Amtrak to FRA: Cut Us Some Slack on the New High-Speed Trains.

Amtrak wants to replace the high-speed equipment – the Acela trainsets – now operating on the Northeast Corridor between Washington and Boston via New York City. 

The first Acelas began service in 2000 and, given a “shelf life” of 20 years or so, it’s indeed time for Amtrak to be thinking about new equipment. It’s a complicated and time-consuming process, after all.  Designs and specifications have to be decided and bids solicited from various manufacturers. Then the new trains have to be built and put into service. In the meantime, planned improvements to the infrastructure must also be underway.
Ah, but an interesting bureaucratic tussle may be in the offing.
The first time around, the Federal Railroad Administrationwas concerned about the possibility of high-speed collisions and they required the new Acelas to be a lot stronger structurally than the trains operating in France and Japan and in other countries. So the Acelas ended up a lot heavier than originally planned.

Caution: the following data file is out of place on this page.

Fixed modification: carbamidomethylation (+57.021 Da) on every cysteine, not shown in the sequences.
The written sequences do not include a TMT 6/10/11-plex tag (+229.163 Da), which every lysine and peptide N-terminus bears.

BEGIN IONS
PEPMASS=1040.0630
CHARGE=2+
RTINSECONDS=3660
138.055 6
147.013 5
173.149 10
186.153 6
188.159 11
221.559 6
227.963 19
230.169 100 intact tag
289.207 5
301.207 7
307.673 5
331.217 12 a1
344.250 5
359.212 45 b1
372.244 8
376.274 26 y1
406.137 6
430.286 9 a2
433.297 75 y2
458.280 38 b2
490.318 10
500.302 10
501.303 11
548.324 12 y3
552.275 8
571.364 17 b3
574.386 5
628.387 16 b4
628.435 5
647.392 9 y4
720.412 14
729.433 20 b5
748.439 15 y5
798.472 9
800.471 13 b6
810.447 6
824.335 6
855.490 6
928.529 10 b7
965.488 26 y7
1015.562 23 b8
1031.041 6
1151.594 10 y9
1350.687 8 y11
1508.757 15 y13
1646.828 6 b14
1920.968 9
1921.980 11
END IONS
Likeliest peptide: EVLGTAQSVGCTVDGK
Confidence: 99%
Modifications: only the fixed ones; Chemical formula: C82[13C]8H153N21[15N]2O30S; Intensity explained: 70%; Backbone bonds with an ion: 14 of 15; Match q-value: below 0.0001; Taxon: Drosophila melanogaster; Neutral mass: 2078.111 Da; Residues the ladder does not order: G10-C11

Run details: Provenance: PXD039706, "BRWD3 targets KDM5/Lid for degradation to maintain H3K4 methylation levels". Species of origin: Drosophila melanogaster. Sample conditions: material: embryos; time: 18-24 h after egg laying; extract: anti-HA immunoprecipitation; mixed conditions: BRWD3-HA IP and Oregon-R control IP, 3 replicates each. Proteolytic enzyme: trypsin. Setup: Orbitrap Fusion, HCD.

Unfortunately, that meant they couldn’t accelerate as fast as, for example, the French TGV equipment. All that additional weight also meant Amtrak’s new trains needed bigger more powerful breaking systems. And, of course, the other unpleasant result of the FRA’s edict was that they cost a lot more, too.
This time, given an outstanding safety record and major improvements planned for the infrastructure, Amtrak wants to avoid all those earlier problems by buying the lighter conventional equipment … essentially off-the-shelf trainsets, the same as those being used on high-speed systems elsewhere in the world. And that, of course, would save Amtrak a great deal of money.
So, for all those reasons, Amtrak is asking the FRA to revise those heavy-duty standards and permit them to buy new trains that are much lighter than the current Acelas. It’s not official yet, but it’s a safe bet that NARP, the National Association of Railroad Passengers, will support Amtrak’s position. Who knows how the FRA will respond. But – never fear – I’ll let you know.